Nebraska AG: Docs can prescribe controversial COVID drugs
OMAHA, Neb. (AP) — Nebraska’s attorney general said Friday that he won’t seek disciplinary action against doctors who prescribe controversial, off-label drugs to treat and prevent coronavirus infections, as long as they get informed consent from patients and don’t engage in misconduct.
The office of Attorney General Doug Peterson released a legal opinion saying it didn’t see data to justify legal action against health care professionals who prescribe ivermectin, a decades-old parasite treatment, or hydroxychloroquine, a malaria drug that former President Donald Trump took to try to prevent a COVID-19 infection.
“Based on the evidence that currently exists, the mere fact of prescribing ivermectin or hydroxychloroquine for COVID-19 will not result in our office filing disciplinary actions,” the Republican attorney general said in the opinion.
Many health experts and leading medical groups have been trying to stop the use of both drugs, arguing that they can cause harmful side effects and there’s little evidence that they help. It’s also unclear whether many doctors are actually prescribing them in Nebraska or elsewhere, although a few isolated cases have emerged nationally.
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In a joint statement last month, the American Medical Association, the American Pharmacists Association and the American Society of Health-System Pharmacists said they strongly oppose the use of ivermectin as a COVID-19 drug outside of a clinical trial.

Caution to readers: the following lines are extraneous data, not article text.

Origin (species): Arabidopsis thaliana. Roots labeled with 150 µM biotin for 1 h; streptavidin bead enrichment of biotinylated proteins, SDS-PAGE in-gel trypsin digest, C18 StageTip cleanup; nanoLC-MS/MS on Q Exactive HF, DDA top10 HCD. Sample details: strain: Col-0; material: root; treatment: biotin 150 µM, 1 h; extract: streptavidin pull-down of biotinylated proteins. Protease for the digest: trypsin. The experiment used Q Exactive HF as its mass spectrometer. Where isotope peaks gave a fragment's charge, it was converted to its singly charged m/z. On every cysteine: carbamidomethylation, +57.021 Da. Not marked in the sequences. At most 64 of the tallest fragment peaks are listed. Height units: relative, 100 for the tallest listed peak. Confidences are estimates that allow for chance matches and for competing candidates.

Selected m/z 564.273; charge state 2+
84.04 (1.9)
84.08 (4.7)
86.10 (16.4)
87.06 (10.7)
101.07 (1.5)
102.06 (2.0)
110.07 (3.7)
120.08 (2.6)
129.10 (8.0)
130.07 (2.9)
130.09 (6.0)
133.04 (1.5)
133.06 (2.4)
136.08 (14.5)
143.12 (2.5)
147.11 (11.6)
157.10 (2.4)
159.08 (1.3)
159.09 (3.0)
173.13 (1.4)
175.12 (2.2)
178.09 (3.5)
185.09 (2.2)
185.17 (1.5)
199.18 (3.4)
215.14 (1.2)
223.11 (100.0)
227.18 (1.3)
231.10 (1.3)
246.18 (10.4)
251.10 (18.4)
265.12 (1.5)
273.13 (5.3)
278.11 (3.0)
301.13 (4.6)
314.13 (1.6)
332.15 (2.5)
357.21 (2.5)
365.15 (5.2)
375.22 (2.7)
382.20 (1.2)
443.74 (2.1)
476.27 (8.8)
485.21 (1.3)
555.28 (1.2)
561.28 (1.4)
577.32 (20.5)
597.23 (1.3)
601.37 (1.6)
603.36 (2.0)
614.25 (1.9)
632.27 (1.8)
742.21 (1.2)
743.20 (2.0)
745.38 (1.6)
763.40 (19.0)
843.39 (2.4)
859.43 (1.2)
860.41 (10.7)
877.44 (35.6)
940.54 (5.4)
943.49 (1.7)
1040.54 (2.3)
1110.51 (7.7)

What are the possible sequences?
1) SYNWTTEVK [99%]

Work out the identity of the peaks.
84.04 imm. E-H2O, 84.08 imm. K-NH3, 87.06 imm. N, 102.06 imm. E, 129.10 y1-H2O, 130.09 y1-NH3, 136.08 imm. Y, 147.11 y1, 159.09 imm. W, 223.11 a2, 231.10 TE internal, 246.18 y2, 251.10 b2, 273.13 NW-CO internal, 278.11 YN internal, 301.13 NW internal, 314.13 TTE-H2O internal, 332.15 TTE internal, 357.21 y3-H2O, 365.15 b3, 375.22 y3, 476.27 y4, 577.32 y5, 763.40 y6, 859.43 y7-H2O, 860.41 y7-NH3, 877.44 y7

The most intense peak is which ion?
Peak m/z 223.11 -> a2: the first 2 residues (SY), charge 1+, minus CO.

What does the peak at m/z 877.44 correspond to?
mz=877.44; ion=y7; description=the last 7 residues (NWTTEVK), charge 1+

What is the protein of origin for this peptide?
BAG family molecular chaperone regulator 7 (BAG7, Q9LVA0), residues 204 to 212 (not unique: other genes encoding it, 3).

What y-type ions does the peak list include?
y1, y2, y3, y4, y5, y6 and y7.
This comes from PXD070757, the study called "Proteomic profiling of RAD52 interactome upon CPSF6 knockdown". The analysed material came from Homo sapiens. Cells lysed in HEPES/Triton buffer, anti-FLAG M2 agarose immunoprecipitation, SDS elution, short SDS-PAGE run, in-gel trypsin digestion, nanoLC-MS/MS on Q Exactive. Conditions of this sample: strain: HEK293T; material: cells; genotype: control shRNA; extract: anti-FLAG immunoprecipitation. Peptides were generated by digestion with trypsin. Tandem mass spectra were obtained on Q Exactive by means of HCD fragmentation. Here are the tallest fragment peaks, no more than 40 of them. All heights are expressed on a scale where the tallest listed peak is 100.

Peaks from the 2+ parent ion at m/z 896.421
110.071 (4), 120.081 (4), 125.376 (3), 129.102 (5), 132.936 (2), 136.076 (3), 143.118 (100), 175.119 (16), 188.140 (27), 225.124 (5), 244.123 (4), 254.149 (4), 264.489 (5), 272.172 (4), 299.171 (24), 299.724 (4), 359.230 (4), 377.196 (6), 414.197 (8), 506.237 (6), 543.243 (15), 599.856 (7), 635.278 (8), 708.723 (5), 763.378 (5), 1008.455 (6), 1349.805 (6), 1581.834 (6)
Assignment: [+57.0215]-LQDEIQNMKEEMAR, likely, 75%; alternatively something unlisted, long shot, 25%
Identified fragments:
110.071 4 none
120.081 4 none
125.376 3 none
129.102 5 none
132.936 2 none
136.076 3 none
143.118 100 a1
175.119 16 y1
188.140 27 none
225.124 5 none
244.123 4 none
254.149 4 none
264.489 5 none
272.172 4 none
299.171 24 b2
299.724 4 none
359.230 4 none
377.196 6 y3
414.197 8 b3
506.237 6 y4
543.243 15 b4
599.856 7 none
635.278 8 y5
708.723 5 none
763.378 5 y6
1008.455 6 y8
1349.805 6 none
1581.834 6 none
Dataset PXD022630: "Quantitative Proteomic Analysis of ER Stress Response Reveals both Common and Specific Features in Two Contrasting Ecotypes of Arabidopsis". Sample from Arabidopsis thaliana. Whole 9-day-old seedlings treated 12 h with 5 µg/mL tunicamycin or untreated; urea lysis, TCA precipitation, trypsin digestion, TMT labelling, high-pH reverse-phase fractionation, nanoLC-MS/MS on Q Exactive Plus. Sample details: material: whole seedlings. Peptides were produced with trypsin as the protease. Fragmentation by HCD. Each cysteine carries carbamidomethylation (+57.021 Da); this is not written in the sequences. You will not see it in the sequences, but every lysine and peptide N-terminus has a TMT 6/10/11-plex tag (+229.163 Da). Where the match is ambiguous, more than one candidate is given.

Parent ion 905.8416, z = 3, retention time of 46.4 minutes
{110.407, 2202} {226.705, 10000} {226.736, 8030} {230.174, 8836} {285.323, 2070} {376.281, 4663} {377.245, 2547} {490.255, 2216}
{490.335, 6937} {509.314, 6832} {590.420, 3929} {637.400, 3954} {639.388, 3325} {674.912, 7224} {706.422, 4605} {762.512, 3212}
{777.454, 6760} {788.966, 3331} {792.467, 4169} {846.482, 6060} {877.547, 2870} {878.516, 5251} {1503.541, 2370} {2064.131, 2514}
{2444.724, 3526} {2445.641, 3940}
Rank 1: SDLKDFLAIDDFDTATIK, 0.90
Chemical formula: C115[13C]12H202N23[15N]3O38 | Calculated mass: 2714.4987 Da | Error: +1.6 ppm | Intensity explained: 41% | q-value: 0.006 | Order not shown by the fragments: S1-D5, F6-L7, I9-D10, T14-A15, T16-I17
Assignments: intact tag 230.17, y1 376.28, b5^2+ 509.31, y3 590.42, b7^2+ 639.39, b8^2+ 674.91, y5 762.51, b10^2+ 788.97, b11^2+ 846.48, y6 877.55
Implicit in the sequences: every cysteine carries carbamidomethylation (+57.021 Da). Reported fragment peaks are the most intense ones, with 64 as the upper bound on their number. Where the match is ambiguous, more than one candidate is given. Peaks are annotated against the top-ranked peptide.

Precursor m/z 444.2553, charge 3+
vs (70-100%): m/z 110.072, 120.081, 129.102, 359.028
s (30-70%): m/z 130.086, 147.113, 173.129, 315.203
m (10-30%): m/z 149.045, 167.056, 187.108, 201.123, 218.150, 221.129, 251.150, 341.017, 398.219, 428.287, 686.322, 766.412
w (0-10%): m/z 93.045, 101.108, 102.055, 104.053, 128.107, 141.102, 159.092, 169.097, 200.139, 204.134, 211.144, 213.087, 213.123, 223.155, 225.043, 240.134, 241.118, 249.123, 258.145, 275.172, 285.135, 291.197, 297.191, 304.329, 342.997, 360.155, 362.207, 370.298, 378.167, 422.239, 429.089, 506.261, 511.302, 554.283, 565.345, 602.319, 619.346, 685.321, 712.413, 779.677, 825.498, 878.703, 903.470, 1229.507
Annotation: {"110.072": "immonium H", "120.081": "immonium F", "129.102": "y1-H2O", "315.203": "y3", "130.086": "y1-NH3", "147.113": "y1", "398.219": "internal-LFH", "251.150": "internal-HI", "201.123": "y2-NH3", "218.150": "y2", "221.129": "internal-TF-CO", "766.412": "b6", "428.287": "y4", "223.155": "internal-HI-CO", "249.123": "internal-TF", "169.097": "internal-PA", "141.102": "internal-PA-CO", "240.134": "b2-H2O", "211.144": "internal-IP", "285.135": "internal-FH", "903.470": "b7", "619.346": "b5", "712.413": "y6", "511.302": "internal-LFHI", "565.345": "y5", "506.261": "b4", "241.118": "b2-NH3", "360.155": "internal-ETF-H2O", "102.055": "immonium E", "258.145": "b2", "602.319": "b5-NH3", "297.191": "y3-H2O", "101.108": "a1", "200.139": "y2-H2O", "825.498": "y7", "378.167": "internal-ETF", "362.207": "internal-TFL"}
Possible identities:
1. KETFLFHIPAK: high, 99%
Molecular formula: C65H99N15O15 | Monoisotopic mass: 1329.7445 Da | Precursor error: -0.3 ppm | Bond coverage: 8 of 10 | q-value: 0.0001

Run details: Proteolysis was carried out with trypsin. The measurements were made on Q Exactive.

“We are alarmed by reports that outpatient prescribing for and dispensing of ivermectin have increased 24-fold since before the pandemic and increased exponentially over the past few months,” the groups said.
Ivermectin has been promoted by Republican lawmakers, conservative talk show hosts and some doctors, amplified via social media to millions of Americans who don’t want to get vaccinated. It has also been widely used in other countries, including India and Brazil.
Hydroxychloroquine has been boosted in a similar manner, despite American Medical Association warnings that the drug is an unproven and potentially dangerous treatment for the virus.
Kansas U.S. Sen. Roger Marshall, a Republican and a doctor, has acknowledged that he took hydroxychloroquine throughout his 2020 campaign, along with his parents, siblings and wife, but he hasn’t said how they obtained their prescriptions.
In Nebraska, the attorney general’s office said it wasn’t recommending specific treatments for the virus and would still prosecute doctors who fail to get informed patient consent, prescribe excessively large doses or neglect to check what other drugs a patient is taking. The opinion only applies to doctors prescribing the drugs as a preventative measure and an early treatment for outpatients.
“Allowing physicians to consider these early treatments will free them to evaluate additional tools that could save lives, keep patients out of the hospital, and provide relief for our already strained health care system,” the opinion said.
The opinion came in response to a request from the Nebraska Department of Health and Human Services, which licenses and disciplines doctors. The attorney general’s office files complaints on the public’s behalf against health care providers who violate state regulations and put their patients at risk, and the department has the power to suspend or revoke their licenses or take other action.
Nebraska Department of Health and Human Services CEO Dannette Smith said in her request letter that consumers and doctors have been inundated with information about COVID-19 treatments, and “it may become difficult to discern the quality or validity of the information,” raising questions about what doctors can legally prescribe.
Peterson was first elected attorney general in 2014 and won re-election unopposed in 2018. He hasn’t said publicly whether he plans to run again next year.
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